On May 14th, seven of us departed from the bridge at Grave Creek for a three-day float trip down the Wild & Scenic section of the Rogue River. My friend Tyler and I each brought our 14-foot oar boats; Bryan brought his kayak and Jayson Bowerman surprised us by showing up with his stand-up paddle board.
A well-seasoned kayaker, Bowerman has done other first descents in his kayak. He started on the stand-up board about four years ago as a new way to experience the river and surf. He’s been down the Lower Deschutes, the McKenzie and was thinking about trying his luck this spring on the Wenatchee. The impending class V waterfalls and ripping class IV sections on the Rogue, however, were massive undertakings that called for immediate attention.
Anyone who knows Bowerman, knows that his ability to challenge himself is second only to his ability to conceal those feats. His relationship to dire risk brings a smile to his face when others muster only a grimace.
The first day of the Rogue brought exciting whitewater. Around milepost 2 is Rainie Falls, a healthy Class V waterfall that drops six feet. This falls was the crux of the first descent.
For those who follow river flows, the river gauge at Grants Pass was holding steady at 2,500 cubic feet per second when we put in at Grave Creek. That flow held fairly steady during our trip. This water level was moving fast enough to make for easy days on the water for experienced paddlers, high enough to cover up most of the rocks and exciting enough for any level of whitewater boater.
After a few well-placed calls to some people inside the paddling community, we concluded that Bowerman’s would be a first descent down the Rogue on a stand-up paddle board. We boaters decided we were better utilized shooting this dangerous attempt for posterity and took out our cameras.
The first day of the Rogue brought exciting whitewater. Around milepost 2 is Rainie Falls, a healthy Class V waterfall that drops six feet. This falls was the crux of the first descent. This stretch is thrilling even for rafters on commercial outings. One photo shows Bowerman plunging over the “hero line” of the left side of the rapid. Bowerman was solid approaching the falls and looked confident going over the lip. Upon impact at the bottom of the falls was a different story. The board shot straight up in the air about 10 feet with Bowerman being forced under the water about 10 feet. He spent about 15 seconds in the whitewash separated from his board. The hydrologic pressure was harder on the board than it was on Bowerman. The board was split into two pieces right across the middle.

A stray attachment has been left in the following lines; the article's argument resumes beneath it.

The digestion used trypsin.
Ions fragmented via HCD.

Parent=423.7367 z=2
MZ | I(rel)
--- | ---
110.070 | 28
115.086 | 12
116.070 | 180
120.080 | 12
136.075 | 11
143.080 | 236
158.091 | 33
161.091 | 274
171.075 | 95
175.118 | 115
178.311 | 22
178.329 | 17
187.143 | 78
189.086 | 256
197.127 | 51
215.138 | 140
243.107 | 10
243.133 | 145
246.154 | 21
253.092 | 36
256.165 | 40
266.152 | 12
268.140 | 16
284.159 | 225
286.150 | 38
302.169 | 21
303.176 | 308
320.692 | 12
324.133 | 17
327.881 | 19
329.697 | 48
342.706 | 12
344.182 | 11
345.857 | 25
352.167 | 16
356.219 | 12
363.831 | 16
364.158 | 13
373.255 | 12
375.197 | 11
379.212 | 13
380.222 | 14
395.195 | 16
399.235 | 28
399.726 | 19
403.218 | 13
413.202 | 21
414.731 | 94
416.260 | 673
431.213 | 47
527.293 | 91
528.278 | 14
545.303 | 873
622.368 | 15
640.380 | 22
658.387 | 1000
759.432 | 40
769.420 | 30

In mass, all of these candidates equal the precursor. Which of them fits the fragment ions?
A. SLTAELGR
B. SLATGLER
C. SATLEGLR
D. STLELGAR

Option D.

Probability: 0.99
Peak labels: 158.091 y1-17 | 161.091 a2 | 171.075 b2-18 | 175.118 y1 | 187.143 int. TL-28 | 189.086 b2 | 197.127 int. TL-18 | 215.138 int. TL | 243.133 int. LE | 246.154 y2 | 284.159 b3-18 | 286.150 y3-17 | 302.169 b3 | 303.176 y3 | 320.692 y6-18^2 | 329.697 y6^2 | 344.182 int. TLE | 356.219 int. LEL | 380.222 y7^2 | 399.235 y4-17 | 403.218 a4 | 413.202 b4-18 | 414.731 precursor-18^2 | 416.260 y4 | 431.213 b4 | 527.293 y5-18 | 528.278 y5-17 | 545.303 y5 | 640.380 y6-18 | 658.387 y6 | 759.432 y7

After Bowerman took a healthy swim through Rainie, we broke for lunch to survey the damage. The two pieces of his board were held together by only the top laminate. Not ready to concede the remaining two days of whitewater, Bowerman began repairing the severed board with a roll of duct tape, some quickly fashioned wood dowels from a maple tree and a spare paddle slipped inside for additional support. He finished the repair before I was able to finish my lunch.
Repaired and fed, we continued down another nine miles to our camp at Horseshoe Bend. Bowerman continued paddling without much trouble. “I actually didn’t mind the performance of the board after the repair,” Bowerman later said. “The duct tape actually gave me a place to wedge my feet in the whitewater.”
The next day offered several Class II and III rapids. As the day progressed, we entered Class IV Mule Creek Canyon and Blossom Bar. This section of river has narrow canyons, large boulders and splashing waves and was run without error on everyone’s part. That day, Bowerman never stopped smiling.